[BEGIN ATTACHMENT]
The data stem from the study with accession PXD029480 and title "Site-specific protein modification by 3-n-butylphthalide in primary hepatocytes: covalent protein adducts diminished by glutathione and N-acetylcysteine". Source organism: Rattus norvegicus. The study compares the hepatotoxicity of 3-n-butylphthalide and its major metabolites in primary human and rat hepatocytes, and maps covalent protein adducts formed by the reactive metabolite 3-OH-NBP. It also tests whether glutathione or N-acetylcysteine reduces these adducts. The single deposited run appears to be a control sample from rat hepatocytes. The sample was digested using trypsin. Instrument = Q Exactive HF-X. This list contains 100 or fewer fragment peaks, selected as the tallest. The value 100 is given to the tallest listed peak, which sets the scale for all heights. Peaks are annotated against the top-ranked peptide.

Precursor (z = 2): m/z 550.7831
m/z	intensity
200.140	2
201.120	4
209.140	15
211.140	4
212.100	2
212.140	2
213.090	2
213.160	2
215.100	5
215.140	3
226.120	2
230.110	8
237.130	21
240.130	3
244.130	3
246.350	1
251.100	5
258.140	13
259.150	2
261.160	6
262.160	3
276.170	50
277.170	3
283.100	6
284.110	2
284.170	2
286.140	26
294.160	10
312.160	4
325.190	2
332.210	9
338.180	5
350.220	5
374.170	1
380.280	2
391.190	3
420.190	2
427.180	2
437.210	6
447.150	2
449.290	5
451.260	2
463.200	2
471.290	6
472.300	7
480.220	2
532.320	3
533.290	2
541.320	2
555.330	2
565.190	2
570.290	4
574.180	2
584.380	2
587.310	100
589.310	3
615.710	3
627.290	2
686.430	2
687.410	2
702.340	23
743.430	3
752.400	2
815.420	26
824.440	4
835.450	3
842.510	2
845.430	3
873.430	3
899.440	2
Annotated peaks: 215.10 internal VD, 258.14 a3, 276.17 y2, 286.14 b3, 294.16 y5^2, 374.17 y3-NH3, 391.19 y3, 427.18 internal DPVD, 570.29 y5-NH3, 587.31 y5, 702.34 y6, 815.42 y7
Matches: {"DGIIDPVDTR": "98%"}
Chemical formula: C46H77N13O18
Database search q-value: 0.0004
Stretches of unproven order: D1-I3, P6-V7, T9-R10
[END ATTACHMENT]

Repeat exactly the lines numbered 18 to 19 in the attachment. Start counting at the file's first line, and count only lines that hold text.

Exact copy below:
244.130	3
246.350	1